Earth Guardian

Since he was only six, Xiuhtezcatl Martinez (first name pronounced Shoe-Teh-Caht), an 18 year-old indigenous environmental activist and hip-hop artist, has been on a global mission to educate his generation about what is happening to the earth and motivate them to rise up to defend its water, air, and atmosphere. His message and on-going actions are so powerful he was awarded the 2013 United States Community Service Award from President Obama (at 15 years old!), served as the youngest member of Obama’s Youth Council, addressed the United Nations General Assembly numerous times, has spoken all over the world about climate change, and been interviewed by major television and newspaper outlets, including PBS, Showtime, Rolling Stone, The Guardian, Teen Vogue,CNN, NBC, MSNBC, Bill Maherand many others.

Xiuhtezcatl is currently the youth director of Earth Guardians, an international movement based in Boulder, Colorado that provides young people with the skills and platform they need to “address the world’s most pressing issues.” Earth Guardians now encompasses hundreds of teams of young people in over 50 countries who are working in their own communities to challenge powerful industries that are negatively impacting the planet. In a recent interview with Rolling Stone, he expressed his primary goal of changing the world through youth activism in the following way:

“The change that we need is not going to come from a politician, from an orangutan in office, it’s going to come from something that’s always been the driver of change – people power, power of young people.”

Using both his music and his activism, Xiuhtezcatl is particularly dedicated to fighting fracking in his home state of Colorado and supporting indigenous issues. To date, he has helped to get a temporary ban on fracking in Boulder County and is suing the Colorado Oil and Gas Commission for not safeguarding the health and safety of Colorado citizens from the effects of fracking. To Xiuntezcatl, the issue of fracking is personal – it clashes with his desire to protect the earth’s resources for generations to come. In an April interview in TeenVogue, Xiuhtezcatl describes how fracking is affecting his own community:

“So my fight is not just about the environment, it’s about our lives — I think about this all the time when I consider its impacts on my little brother and sister, who run around and play outside. In our community, when you look to the mountains today, there’s a gray haze from the fracking. We fought it off for a minute, but now it’s continuing to grow.”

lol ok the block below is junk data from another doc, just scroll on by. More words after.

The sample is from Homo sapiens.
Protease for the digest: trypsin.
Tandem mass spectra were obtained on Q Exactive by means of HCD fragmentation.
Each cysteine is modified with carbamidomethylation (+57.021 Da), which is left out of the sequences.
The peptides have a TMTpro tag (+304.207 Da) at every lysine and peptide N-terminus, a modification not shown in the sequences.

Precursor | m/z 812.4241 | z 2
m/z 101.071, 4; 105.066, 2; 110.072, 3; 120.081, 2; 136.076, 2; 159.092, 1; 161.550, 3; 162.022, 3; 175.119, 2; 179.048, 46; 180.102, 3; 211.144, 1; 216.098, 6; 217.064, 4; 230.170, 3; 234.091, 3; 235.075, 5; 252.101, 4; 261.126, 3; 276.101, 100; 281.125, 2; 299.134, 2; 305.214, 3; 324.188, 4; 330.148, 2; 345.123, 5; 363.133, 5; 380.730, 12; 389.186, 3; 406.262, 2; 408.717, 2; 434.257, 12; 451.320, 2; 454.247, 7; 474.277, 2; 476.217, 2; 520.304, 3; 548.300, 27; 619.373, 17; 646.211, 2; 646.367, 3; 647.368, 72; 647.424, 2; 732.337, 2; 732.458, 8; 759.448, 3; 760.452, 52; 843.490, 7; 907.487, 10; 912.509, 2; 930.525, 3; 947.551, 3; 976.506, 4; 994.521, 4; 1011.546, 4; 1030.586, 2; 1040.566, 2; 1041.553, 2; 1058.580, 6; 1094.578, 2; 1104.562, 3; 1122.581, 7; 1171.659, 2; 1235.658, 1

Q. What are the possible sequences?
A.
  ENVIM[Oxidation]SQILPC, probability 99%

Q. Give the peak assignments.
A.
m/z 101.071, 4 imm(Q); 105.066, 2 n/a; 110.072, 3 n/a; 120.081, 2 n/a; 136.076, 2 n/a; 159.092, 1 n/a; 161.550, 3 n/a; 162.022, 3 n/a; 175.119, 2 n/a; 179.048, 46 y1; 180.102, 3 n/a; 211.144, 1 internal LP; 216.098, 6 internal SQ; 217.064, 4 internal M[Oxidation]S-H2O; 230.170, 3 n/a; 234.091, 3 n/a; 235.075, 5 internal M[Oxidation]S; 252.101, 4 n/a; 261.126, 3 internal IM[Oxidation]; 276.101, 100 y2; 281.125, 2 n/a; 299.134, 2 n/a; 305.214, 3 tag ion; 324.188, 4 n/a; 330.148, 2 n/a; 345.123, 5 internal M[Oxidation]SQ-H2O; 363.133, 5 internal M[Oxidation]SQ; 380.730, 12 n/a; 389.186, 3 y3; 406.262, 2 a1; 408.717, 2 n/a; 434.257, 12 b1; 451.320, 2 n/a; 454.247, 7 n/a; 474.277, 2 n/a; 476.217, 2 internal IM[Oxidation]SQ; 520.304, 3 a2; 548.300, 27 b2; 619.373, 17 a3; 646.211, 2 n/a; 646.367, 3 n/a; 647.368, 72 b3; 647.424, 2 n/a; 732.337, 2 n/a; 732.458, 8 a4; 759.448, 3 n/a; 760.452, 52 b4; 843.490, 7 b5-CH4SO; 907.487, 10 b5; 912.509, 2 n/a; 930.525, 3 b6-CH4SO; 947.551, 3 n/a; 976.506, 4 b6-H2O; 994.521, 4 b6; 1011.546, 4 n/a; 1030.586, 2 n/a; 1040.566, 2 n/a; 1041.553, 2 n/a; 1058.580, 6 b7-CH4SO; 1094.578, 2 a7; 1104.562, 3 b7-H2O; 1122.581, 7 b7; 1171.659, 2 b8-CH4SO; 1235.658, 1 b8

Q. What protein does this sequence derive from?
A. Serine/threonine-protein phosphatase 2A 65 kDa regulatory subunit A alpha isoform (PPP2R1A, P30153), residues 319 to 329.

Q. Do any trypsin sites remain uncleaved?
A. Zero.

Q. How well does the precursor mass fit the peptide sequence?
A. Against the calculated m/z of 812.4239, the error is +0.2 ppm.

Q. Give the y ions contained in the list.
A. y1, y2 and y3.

As part of his on-going commitment to safeguarding water, Xiuhtezcatl performed at the Standing Rock Reservation encampment to support the efforts of the Standing Rock Sioux Tribe and others from around the world in fighting the construction of the Dakota Access pipeline. The pipeline was to run from the Bakken oil fields in Western Dakota to Southern Illinois, and pass under the Missouri and Mississippi Rivers as well as under Lake Oahe in the Standing Rock Reservation. The thousands of participants who protested knew the pipeline would contaminate the region’s waters and damage ancient burial grounds. To Xiuhtezcatl, Standing Rock was “monumental and life-changing:”

“A lot of people are under the impression that because they built the pipeline and shut down the prayer camps and evacuated the Water Protectors, it means that we lost. What happened at Standing Rock was unprecedented. We’ve never seen mobilization that big from indigenous communities worldwide: people coming together to defend indigenous rights; Black Lives Matter standing in solidarity. It was a very connected movement, but it was about protecting children, land, clean water, people standing in solidarity with their brothers and sisters… All people – white people, patriots, veteran who fought for this country – we saw it. We lived it.”

In addition to his solo performance at Standing Rock, Xiuhtezcatl and others contributed a piece to Mni Wiconi  (Water is Life): A Standing Rock Benefit Album that combines traditional indigenous music with hip hop.